The cardinal also criticised the Vatican abuse summit for failing to address the root causes
Countering critics of Benedict XVI’s recent essay on the scandal of sex abuse in the Church, Cardinal Gerhard Müller on Friday emphasized that Church renewal must be centered on Christ and his teaching.
“Rebuilding and renewing the whole Church can only succeed in Christ—if we get our bearings by the Church’s teaching on faith and morals,” the prefect emeritus of the Congregation for the Doctrine of the Faith wrote in an essay published April 26 at First Things.
Benedict’s essay looked at the abuse crisis in the context of the sexual revolution of the 1960s, the concurrent collapse in moral theology, and their effect on priestly life and formation. Some responded to his thoughts as though he were setting himself against Pope Francis.
Müller reflected that “Benedict was and is the most important figure in the Church’s fight against this crisis,” given his role in drafting the Church’s 2001 norms on the gravest of crimes: “He has the widest view of and deepest insight into this problem, its causes and history.”
Benedict, he said, “is in a better position than all the blind who want to lead other blind people,” and he added that critics of the emeritus pope “lack respect and are ideologically blinded.”
The Vatican summit on abuse of minors and the Church “should have signaled the beginning of getting to the roots of the evil of abuse,” which is necessary for the Church to be credible, he said. “Unfortunately, the practical conclusions drawn from this assembly have not yet been made public, so the U.S. Bishops’ Conference cannot yet put its suspended measures into practice.”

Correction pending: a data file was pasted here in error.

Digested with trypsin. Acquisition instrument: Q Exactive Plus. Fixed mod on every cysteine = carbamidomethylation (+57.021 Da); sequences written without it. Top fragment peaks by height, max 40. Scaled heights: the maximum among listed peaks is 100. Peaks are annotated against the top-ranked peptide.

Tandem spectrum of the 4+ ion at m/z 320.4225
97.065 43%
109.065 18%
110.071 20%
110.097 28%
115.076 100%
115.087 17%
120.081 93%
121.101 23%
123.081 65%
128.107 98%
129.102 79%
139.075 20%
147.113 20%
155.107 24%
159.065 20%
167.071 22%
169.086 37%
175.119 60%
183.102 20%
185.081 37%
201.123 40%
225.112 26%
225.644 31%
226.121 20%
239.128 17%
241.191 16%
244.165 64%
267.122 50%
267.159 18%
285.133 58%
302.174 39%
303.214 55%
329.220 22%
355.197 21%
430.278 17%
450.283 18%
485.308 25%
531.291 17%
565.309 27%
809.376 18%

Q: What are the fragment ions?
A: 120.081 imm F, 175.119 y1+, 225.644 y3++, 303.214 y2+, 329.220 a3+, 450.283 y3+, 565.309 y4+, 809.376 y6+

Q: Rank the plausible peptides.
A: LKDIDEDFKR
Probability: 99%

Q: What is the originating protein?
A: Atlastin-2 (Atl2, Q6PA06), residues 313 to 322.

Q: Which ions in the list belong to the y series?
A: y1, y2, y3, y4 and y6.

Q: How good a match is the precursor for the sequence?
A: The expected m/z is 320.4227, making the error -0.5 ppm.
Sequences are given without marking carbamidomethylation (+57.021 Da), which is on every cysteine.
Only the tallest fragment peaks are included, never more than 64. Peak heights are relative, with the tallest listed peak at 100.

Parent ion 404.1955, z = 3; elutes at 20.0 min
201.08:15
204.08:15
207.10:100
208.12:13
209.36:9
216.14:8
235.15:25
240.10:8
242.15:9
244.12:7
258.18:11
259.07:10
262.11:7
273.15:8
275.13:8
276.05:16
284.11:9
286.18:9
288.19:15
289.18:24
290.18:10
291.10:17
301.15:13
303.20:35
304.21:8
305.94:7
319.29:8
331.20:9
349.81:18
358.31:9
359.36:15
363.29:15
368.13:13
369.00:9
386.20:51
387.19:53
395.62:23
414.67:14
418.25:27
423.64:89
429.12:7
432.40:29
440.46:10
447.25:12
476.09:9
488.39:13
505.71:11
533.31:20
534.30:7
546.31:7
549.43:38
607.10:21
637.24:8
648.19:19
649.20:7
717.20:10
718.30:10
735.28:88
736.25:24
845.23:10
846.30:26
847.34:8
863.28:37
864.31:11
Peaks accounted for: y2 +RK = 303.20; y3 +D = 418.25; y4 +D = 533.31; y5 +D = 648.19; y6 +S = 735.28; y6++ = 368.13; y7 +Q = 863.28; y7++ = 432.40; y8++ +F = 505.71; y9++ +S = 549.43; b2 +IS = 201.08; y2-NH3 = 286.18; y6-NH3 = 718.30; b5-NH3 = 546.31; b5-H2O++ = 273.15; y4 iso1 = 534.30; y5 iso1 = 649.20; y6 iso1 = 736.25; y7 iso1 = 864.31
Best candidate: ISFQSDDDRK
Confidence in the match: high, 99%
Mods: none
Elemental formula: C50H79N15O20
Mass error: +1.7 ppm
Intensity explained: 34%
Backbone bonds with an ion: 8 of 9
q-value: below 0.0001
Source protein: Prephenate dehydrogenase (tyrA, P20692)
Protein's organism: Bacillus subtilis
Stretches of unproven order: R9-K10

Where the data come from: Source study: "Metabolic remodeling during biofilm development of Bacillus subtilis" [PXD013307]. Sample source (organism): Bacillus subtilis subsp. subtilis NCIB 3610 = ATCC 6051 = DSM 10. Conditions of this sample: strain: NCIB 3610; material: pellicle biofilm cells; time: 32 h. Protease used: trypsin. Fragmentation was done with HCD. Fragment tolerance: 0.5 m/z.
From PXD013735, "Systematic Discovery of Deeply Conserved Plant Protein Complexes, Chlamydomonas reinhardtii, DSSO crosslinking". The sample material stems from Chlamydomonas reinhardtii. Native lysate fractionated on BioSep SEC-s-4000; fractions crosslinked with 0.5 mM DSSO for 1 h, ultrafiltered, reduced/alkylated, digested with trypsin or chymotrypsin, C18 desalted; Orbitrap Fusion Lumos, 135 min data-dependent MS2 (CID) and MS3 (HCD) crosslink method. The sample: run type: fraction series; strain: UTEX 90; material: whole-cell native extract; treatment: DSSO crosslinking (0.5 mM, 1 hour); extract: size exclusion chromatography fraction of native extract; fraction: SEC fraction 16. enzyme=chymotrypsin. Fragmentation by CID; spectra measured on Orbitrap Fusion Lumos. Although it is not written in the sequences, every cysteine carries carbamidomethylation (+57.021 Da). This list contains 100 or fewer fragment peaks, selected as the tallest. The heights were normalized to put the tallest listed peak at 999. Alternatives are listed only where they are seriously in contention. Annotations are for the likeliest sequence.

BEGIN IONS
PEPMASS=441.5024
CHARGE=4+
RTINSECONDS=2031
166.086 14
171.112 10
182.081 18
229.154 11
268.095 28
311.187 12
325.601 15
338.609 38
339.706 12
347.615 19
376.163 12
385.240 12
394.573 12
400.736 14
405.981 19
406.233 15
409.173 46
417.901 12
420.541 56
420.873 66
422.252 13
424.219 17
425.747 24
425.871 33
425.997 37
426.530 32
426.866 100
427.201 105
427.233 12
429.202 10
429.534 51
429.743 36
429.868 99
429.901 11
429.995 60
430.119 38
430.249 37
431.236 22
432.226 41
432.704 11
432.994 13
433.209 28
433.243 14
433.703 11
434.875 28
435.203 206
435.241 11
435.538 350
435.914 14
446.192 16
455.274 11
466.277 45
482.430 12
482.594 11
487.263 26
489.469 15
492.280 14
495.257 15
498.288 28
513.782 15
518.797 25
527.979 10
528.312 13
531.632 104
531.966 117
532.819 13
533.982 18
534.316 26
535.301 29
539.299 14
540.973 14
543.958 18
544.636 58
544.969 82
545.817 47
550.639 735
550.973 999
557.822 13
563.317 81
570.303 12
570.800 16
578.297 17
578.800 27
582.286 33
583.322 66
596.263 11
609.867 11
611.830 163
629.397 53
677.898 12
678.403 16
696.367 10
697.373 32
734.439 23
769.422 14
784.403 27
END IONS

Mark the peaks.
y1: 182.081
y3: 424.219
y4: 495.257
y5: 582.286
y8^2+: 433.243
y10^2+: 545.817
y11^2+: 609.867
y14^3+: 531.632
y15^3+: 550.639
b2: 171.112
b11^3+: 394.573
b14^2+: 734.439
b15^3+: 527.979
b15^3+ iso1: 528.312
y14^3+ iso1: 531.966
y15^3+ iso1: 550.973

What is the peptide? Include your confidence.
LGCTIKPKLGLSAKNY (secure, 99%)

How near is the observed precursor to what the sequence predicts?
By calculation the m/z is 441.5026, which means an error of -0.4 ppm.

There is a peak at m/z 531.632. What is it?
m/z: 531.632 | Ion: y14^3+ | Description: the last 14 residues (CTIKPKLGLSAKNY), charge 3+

Müller called the “generalized and noncommittal analyses” of some speakers at the summit “distressing”, calling it “a consequence of the assembly not allowing some of the most competent cardinals to speak,” citing Cardinal Sean O’Malley of Boston and Cardinal Luis Ladaria, prefect of the CDF.
He said that seeing the problem as one of clericalism, or of celibacy, is a buzzword-infused ideology which undermines “zero tolerance as the only correct policy.”
“Sexual abuse of adolescents or even adult seminarians cannot be tolerated under any circumstances, even if the perpetrator wants to excuse himself by pointing to mutual consent between adults,” said Müller.
Yet some prominent bishops have insisted on distinguishing between the sexual abuse of minors and sexual misconduct between adults, arguing that potentially consensual sexual misconduct by clerics should not be accorded the status of a major crime.
True clericalism, Müller recalled, characterizes the bishop who “demands that his clerics are to distribute Holy Communion to persons not in full communion with the faith of the Church, or to those who need to be absolved from grave sin through penance before they can approach communion … He abuses the authority conferred on him by Christ in order to force others to act against Christ’s commandments.”
In these cases obdience to God rather than men “applies also in the Church,” he stated.
Seeking in the clerical state the roots of the abuse of minors is vain, Müller said, for “crimes in no way originate in the Church’s sacramental structure, but contradict it.”
The negative reaction to Benedict’s essay, he said, is evidence of his “diagnosis that a type of moral theology, which for a long time has not been Catholic, has collapsed.”
Müller denounced those who, “on the backs of young victims of sexual crimes, [try] to substitute the Church’s moral teaching, grounded in natural law and divine revelation, with a self-made sexual morality according to the egotistical pleasure principle from the 1970s.”